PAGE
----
Week of Monday, September  12 – Sunday, September 18
Sharpened - Man as Battle Buddy
Iron sharpens iron, and one man sharpens another. - Proverbs 27:17 ESV
Guys, I have a confession to make. I have a weakness for a sharp, well-made knife. OK, let’s make that plural: knives. I’m like a kid in a candy store when I go into a knife shop. Consequently, I have quite the collection. Like tools, there are different knives for different purposes. My favorite knifemaker is Benchmade because their craftmanship is unparalleled, their blades are high quality, and their knives come out of the box sharp. A dull blade is of little use. In fact, I spend a fair amount of time sharpening my knives.
Solomon famously spoke in Proverbs about men needing to sharpen one another as “iron sharpens iron.” This analogy was easily relatable to the average guy in ancient Israel. One piece of iron was used to sharpen another piece of iron until both became more effective tools or weapons. This commonplace visual aid of sharpening an implement of work or weapon of war provides us a practical model for the battle buddy relationship.
First, battle buddies must spend time with one another. “Better is a neighbor who is near than a brother who is far away” (Prov. 27:10b). The first negative statement in the Bible is about man being alone (see Gen. 2:18). Alone is not good. Left alone, both iron blades remain dull and useless. So it is with men. We are better when in fellowship with each other. Ecclesiastes 4:9-12 (NLT) explains this principle well:
Two people are better off than one, for they can help each other succeed. If one person falls, the other can reach out and help. But someone who falls alone is in real trouble. Likewise, two people lying close together can keep each other warm. But how can one be warm alone? A person standing alone can be attacked and defeated, but two can stand back-to-back and conquer. Three are even better, for a triple-braided cord is not easily broken.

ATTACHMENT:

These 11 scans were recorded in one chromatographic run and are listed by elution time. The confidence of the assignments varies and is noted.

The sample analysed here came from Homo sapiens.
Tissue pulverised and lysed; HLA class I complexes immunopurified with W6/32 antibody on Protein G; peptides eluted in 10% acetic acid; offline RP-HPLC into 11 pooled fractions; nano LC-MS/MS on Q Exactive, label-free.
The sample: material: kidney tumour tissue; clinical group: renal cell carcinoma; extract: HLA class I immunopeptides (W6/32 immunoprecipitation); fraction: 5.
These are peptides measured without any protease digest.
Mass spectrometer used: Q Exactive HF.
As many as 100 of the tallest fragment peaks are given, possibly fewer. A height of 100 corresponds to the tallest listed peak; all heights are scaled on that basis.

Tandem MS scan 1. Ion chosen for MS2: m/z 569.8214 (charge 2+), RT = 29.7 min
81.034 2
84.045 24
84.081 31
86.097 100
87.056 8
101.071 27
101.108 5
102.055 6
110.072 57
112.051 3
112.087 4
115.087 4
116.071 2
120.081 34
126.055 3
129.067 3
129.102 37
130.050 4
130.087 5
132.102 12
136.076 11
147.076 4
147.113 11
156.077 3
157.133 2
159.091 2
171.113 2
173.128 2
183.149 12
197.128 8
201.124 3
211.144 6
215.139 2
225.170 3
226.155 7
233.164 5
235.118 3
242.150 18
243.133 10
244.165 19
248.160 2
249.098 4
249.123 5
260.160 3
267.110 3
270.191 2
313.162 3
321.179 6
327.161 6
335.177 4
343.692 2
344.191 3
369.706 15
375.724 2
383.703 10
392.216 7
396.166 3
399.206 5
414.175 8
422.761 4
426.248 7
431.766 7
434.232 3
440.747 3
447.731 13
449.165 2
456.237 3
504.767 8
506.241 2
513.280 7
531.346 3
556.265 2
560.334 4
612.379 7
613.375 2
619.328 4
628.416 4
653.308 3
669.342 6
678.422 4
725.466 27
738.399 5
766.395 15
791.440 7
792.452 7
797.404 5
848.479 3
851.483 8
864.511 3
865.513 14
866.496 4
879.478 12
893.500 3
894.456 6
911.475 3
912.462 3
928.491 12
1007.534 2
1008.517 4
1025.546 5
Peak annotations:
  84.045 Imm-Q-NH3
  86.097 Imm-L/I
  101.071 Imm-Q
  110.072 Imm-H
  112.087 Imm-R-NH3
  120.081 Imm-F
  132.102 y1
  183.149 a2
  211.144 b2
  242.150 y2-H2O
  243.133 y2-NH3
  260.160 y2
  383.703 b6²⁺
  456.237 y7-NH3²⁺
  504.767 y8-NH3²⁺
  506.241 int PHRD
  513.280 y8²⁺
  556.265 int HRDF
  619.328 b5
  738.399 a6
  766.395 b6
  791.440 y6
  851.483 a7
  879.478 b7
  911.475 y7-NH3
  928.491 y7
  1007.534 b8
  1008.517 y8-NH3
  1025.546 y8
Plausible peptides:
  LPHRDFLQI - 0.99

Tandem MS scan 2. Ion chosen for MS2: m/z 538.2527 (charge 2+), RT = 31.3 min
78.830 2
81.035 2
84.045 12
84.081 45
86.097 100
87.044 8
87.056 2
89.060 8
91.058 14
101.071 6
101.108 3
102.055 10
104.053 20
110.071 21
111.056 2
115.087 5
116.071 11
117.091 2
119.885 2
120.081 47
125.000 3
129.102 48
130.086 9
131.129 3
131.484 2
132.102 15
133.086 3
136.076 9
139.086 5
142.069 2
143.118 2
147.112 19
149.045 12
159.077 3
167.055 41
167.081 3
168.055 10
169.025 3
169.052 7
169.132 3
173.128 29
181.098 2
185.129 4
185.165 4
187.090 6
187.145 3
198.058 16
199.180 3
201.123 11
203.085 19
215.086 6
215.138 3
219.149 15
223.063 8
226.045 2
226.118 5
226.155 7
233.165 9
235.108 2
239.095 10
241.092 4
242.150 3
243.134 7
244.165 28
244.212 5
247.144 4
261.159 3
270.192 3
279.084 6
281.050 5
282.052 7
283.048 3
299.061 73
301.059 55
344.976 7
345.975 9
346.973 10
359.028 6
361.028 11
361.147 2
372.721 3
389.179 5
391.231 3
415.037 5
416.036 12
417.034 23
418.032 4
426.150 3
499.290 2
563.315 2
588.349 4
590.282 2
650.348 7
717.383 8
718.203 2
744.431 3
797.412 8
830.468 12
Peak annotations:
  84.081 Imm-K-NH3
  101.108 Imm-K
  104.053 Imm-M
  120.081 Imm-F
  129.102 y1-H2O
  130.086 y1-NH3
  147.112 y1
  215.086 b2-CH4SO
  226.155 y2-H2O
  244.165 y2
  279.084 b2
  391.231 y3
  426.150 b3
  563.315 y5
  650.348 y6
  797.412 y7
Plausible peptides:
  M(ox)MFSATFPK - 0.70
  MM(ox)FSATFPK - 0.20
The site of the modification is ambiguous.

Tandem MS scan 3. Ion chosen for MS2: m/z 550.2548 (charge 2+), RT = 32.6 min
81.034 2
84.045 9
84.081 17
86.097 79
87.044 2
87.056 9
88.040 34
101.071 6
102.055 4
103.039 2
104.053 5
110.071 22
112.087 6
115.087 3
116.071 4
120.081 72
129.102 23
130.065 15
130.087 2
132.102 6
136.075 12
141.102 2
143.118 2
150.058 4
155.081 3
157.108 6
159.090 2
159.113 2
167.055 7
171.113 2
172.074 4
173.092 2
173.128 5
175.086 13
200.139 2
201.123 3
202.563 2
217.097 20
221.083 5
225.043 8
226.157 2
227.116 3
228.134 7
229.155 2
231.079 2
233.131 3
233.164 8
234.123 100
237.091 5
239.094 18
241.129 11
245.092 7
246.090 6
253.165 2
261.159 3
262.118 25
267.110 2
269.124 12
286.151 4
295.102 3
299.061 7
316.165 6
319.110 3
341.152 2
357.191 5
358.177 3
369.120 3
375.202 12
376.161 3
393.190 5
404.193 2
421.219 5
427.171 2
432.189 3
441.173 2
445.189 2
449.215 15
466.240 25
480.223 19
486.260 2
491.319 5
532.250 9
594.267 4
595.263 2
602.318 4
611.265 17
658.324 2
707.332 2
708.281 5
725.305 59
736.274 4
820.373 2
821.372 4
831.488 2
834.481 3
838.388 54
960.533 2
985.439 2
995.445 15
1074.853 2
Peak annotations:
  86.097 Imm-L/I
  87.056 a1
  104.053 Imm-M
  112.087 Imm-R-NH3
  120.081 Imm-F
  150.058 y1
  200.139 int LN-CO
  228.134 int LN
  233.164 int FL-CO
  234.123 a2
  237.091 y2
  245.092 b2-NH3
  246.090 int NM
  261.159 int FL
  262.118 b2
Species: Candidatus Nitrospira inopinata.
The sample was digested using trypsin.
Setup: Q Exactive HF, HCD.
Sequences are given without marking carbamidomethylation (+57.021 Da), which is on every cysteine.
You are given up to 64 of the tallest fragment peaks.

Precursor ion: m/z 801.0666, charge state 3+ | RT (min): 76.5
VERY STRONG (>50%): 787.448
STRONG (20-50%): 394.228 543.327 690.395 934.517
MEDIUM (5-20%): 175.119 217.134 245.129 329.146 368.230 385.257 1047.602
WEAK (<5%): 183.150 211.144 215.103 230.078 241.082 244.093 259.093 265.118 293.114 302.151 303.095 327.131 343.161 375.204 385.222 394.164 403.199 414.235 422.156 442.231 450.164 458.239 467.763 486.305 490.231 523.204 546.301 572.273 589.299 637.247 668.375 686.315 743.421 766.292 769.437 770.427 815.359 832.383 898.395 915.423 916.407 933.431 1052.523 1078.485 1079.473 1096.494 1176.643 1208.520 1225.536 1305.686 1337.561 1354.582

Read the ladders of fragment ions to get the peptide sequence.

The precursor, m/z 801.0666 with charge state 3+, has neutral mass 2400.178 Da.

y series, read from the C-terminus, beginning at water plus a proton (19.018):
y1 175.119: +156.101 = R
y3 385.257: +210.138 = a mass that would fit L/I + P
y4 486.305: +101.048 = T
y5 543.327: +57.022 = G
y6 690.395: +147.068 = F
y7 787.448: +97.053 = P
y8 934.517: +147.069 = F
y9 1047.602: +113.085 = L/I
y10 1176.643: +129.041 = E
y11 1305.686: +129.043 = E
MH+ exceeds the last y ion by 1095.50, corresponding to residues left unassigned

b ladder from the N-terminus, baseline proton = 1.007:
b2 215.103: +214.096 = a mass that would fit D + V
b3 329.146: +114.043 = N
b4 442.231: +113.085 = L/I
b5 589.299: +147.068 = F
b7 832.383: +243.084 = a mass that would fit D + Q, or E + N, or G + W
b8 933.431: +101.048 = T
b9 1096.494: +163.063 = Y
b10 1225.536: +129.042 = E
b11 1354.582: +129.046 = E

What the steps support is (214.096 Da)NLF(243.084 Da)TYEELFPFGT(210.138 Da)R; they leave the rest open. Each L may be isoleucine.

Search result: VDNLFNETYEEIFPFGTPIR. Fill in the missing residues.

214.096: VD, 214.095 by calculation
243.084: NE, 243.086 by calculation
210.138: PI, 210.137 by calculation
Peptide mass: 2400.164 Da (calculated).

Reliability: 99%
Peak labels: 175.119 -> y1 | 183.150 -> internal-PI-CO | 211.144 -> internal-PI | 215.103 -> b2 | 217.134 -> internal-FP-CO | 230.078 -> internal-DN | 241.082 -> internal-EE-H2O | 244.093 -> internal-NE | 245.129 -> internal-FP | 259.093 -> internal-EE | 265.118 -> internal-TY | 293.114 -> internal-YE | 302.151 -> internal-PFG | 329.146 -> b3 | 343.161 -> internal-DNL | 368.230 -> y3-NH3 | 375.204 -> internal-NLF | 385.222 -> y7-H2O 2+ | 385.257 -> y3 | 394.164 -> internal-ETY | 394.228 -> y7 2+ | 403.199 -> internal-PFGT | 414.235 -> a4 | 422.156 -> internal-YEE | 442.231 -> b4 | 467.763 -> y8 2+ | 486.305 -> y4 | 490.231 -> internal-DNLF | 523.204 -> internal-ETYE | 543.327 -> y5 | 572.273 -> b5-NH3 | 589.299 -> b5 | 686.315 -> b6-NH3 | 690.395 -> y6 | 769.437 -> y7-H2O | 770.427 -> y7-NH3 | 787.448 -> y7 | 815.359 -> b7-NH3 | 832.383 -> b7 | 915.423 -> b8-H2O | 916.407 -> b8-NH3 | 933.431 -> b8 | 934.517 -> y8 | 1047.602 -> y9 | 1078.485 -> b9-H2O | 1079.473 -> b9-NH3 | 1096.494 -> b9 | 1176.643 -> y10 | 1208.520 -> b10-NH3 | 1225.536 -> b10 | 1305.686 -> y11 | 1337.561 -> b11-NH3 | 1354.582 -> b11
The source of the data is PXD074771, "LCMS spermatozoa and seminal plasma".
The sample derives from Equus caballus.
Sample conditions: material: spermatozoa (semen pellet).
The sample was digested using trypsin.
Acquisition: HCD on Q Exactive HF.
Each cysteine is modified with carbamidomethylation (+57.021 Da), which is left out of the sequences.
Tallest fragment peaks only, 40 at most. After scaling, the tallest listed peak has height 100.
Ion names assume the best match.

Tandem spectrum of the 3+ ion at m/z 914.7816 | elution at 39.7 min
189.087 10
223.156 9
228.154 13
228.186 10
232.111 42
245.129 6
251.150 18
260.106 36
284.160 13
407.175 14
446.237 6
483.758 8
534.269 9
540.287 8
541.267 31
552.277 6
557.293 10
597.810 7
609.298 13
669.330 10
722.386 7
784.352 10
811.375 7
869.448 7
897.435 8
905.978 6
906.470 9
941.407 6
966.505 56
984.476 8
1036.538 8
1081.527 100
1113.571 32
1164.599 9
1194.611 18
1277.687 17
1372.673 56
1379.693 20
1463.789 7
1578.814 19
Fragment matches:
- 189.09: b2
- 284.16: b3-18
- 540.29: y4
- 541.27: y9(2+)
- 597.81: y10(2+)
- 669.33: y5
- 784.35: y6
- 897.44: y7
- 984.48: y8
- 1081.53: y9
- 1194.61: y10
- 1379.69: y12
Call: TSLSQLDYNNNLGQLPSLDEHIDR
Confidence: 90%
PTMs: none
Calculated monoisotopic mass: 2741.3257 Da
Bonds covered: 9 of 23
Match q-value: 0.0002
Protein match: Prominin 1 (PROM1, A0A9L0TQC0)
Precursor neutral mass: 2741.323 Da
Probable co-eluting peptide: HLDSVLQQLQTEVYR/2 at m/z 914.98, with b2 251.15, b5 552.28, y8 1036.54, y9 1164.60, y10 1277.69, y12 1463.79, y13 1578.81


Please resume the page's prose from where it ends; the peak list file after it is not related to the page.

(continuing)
Alone we are vulnerable. Together, we can be unbeatable. We must form edifying relationships and remain in close fellowship with other men. Like iron on iron, it is life on life.
Second, battle buddies must not only maintain close fellowship with one another but also work in focused cooperation to achieve the desired edifying result. With iron, the desired result is sharpness; with men, it is usefulness, effectiveness, success. Sharpening won’t happen magically on its own. There must be purpose and direction to the time battle buddies spend together. When there is that intentionality, one man can be used by God to help the other man become a better version of himself, and vice versa. The implication is that the relationship is not only intentional but mutually beneficial in making each battle buddy more Christ-like.
My battle buddy Stu Weber explains the iron-sharpens-iron concept in the lives of men. Every sharpening relationship needs four things:
1. Acceptance: men need to agree to entering into battle buddy friendships with other men.
2. Affirmation: men need to affirm one another other.
3. Accountability: men need to ask the hard questions and tell the truth to one another. There is another proverb from this same chapter that makes the point: “Better is open rebuke than hidden love. Faithful are the wounds of a friend; profuse are the kisses of an enemy” (Prov. 27:5–6).
4. Authority: men need to give those they are fellowshipping with the authority to step in to help them become better men.
Acceptance, affirmation, accountability, and authority applied simultaneously will make both battle buddies better men—iron sharpening iron.
- Do you have in your life a guy friend who is walking with God who could become your battle buddy? A man you respect who could be that “iron sharpening” partner?
- If so, is your time spent together intentional and not just “hanging out?” Develop a gameplan so that there can be more purpose and direction, such as taking the book Man to Man and studying it together.
- Ask God to direct you in this quest of getting with a battle buddy so that “iron sharpens iron.”